Opinion

‘Clean stimulus’ isn’t idealistic, it’s good economic policy

Photo by: James G

You may have missed it, but an interesting evolution happened here in Canada over the past two months: the country’s clean energy sector, which employs 298,000 Canadians, rallied together as it has never rallied before.

Canada’s clean energy sector has long been especially quiet compared to its fossil fuel counterpart. Unlike in oil and gas, clean energy jobs are not regionally centralized, most companies are relatively small, and industry associations are numerous. Wind power, solar power, electric vehicles, biofuels, cleantech, hydro: there’s an industry association for each of them.

Indeed, it speaks to one of the fundamental strengths of clean energy – just how diverse it is. And on the other hand, this same fragmentation is why the sector struggles to make itself heard.

But that changed this year. In the wake of COVID-19 lockdowns, over 360 signatories representing more than 2,100 companies—mostly in the clean energy sector—came together around a shared vision for Canada’s economic recovery. They asked for clean stimulus measures and a commitment to maintain and build on Canada’s climate efforts, key ingredients for a resilient recovery.

In short, the sector found its voice. And you should hear them out, because their argument may be more compelling than you think. While the idea of a clean (or green) recovery has made the news rounds in recent weeks, less covered were a number of new reports that together draw the same conclusion – that clean stimulus isn’t idealistic, it’s good economic policy.

For starters, consider that over the first four months of 2020, clean energy stocks actually grew 2.2 per cent, while fossil fuel stocks plummeted 40.5 per cent. That’s according to researchers from Imperial College London and the International Energy Agency, who also discovered that “publicly traded renewable power portfolios have posted significantly higher returns for investors and lower volatility over fossil fuels during the past 10 years.”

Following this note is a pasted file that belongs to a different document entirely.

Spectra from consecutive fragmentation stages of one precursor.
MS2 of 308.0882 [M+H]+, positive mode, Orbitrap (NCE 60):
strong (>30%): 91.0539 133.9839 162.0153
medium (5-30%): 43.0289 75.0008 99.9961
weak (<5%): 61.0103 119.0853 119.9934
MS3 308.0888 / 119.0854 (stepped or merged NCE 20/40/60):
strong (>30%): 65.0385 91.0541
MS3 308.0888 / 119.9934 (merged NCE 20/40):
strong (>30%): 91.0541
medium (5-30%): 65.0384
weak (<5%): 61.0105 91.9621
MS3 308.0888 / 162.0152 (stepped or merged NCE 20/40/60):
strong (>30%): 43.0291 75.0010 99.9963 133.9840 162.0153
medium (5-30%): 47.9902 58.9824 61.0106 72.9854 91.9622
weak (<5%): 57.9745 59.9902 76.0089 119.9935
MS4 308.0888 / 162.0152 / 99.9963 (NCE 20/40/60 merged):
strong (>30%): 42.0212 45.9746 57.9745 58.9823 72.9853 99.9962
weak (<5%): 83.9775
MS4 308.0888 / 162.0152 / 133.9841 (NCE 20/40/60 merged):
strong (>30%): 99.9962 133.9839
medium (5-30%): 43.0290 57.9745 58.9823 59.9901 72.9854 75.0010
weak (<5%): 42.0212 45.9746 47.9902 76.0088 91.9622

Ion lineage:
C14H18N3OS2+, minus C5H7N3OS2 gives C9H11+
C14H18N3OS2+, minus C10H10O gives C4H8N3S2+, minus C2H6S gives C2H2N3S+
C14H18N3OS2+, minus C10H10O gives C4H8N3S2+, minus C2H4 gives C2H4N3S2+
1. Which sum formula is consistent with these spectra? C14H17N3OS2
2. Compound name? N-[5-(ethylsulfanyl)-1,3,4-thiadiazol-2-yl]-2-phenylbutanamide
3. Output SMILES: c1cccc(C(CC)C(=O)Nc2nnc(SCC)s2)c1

The picture in Canada tells a similar story. As of June 15, the TSX Renewable and Clean Tech Index had grown 77 per cent over the past decade, while the TSX Energy Capped Index (essentially, oil and gas) had fallen 71 per cent.

Perhaps this next one won’t come as a surprise. Compared to funding for fossil fuels, clean stimulus creates nearly three times as many jobs for every $10 million invested by governments, according to McKinsey. Another recent study from U.S. and U.K. economists found that clean stimulus policies have historically been the most cost-effective way to jumpstart economies—and would likely be so now.

Clean Energy Canada’s own research has estimated that, here in Canada, where 50,000 jobs could be lost in fossil fuels over the next decade, over 160,000 will be created in clean energy. This would mean a net increase in energy jobs — driven in part, it should be noted, by current climate policy.

But despite these better returns, the International Energy Agency’s analysis also found that the clean energy sector has struggled to receive the significant investments the fossil fuel sector has benefited from.

And therein lies the opportunity as we map out where we, as a country, choose to invest.

This is an opportunity to not only combat climate change and safeguard our way of life but strengthen our economy, create jobs and secure new areas of advantage. Why should we fall behind Germany, whose newly unveiled €130-billion recovery fund will devote 30 per cent of spending to climate solutions?

While some have questioned the need for clean stimulus—or recovery spending at all—there are compelling reasons to believe that economic recovery is likely a long road ahead, partly because of the global nature of the pandemic (Canada’s economy is not an island) and partly because without a vaccine, our dance with COVID-19 will drag on, as will the measures to keep it under control.

Climate change is perhaps the greatest threat of our lifetimes, and that would be reason enough to ensure our recovery efforts are also helping us combat it. But it’s not even the only reason. Technology has evolved. Values have evolved. And our global economy has evolved with them.

This isn’t just about the future that awaits. It’s also about keeping up with the present. Clean energy is no longer the idealistic path for Canada. In 2020, it’s the realistic one.

This post was co-authored by Michel Letellier, the president and CEO of Innergex Renewable Energy, and originally appeared in iPolitics